Similar to how other herbivores eat, a camel will first use its lips to grab plants, then nibble, chew, manipulate with tongue, swallow. After that, it will regurgitate that food for even more chewing. This process is called chewing the cud.
Camels are members of the pseudo-ruminant family. They have a multichambered stomach structure that stores, breaks down, and digests food.
Compared to regular ruminants (for example a cow) that have a four-chambered stomach, a camel has a three-chambered one.
Now that we answered “how do camels eat” in simple terms, let’s look deeper at the individual parts of the eating process.
How Do Camels Eat?
1. Grabbing The Plant – Grazing Or Browsing
Camels are animals that both graze and browse. Using their lips, they will grab and graze on vegetation that is closer to the ground (e.g. grass), or browse on leaves, branches, and twigs that are higher on shrubs and trees.
They will browse and graze on vegetation that is inaccessible or not very tasty to other animals.
What allows them to do so are their flexible, split prehensile lips. They help the animal to get closer to the grass down, or leaves up, grab them, and then chew with their teeth.
Camels prefer to browse on trees compared to grazing. They will mostly eat leaves on trees, shrubs, herbs, and forbs that are high in moisture and mineral contents.
They will mostly eat grass after the rain and if there are no trees available to browse.
Besides grass, leaves, and branches, camels will also eat fruits, grains, wheat, and oats.
If they encounter a poisonous plant, camels will not eat it.
2. Chewing The Food
A camel will chew in a rotating, sort of a figure 8 pattern, to make the food nicely cut and moistured for easier digestion. They have a hard palate at top of their mouth, and their teeth will grind the food against it.
It is similar to how a mortar and pestle works.
Check this video of a camel chewing.
Warning: the music in the video is kind of annoying.
One interesting thing is that the camels can eat thorny plants like cactuses with relative ease. Some zoologists claim that they even enjoy it.
What allows them to eat it are their tough structures called papillae covering their mouth and tongue.
In combination with their tough teeth, the animal can eat the thorny plant with no big injuries to its mouth.
Further reading: Camel’s tongue
3. Digesting The Food
A camel’s stomach consists of 3 chambers. The food is partially digested and broken down in the first two chambers, and then brought up into the mouth for even more chewing.
Camel stomach chambers are:
The rumen is used in the churning process, for cellulose, and hemicellulose digestion, and also plays a major role in the fermentation of bacteria. The food first arrives here, it is stored and partially digested. The food that could not be digested is sent to the 2nd chamber.
The reticulum first takes and then temporarily stores larger food particles. From there, food is regurgitated back to the mouth for even more chewing. The saliva helps to further break down the food as it is sent to the last part of the stomach.
Abomasum, similarly to the human stomach, is used for protein digestion. It is the last station for digestion before the food leaves the stomach and goes into the small intestine.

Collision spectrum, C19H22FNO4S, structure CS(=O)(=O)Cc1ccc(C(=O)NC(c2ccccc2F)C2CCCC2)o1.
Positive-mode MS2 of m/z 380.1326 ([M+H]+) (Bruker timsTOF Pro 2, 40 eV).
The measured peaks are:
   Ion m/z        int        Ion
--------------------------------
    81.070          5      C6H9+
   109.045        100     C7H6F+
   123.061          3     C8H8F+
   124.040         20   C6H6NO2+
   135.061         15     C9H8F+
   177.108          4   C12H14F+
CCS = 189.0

As previously mentioned, camels are herbivores. However, an interesting phenomenon can be found when there is no plant-based food available for camels.
In case of a famine or a drought, a camel will resort to eating animal meat.
The only problem for camel here is that its stomach is not able to digest meat properly and extract all the nutrients the animal needs.
How Often Do Camels Eat?
Camels will eat constantly throughout the day, whether browsing on fresh vegetation or regurgitating and chewing cud from their stomach. They eat 11-22 lbs (5-10 kg) of dry matter a day or about 22-44 lbs (10–20 kg) of fresh pasture with 80 percent water content. In captivity, they are fed in the morning and the afternoon.
If a camel is pregnant, that food amount needs to be increased to accommodate the developing calf, as poor nutrition can lead to a decrease in milk production and the death of the calf.
Wild camels also prefer plants high in salt. So if the animal is in captivity, salt licks need to be provided to it.
Further reading: Why camels eat snakes
How Do Camels Find Food To Eat?
A camel will simply walk from one tree to the other to find food in the wild. It is estimated that a camel can cross 18 and 25 miles (30-40 km) a day to get to the food and feel full. They can browse between 40 to 60 trees a day.
What is interesting is that one research done in Alice Springs showed that within a 124 miles (200km) radius, camels will eat up to 82% of the available plants there.
Obviously, camels are not picky eaters.
Camels are herbivores that prefer a plant-based diet. They will grab their food with their lips, then grind it with their teeth and then swallow it. If the animal can’t digest the food, it will regurgitate it for further chewing.
Their hard mouths, tongues, and teeth even allow the camels to eat thorny plants like cactuses.
Further reading: 7 amazing facts about camel teeth
By moving from one tree to the other, a camel will browse on different leaves, branches, and twigs.
We hope you found this article informative and that we managed to properly answer the question “how do camels eat“.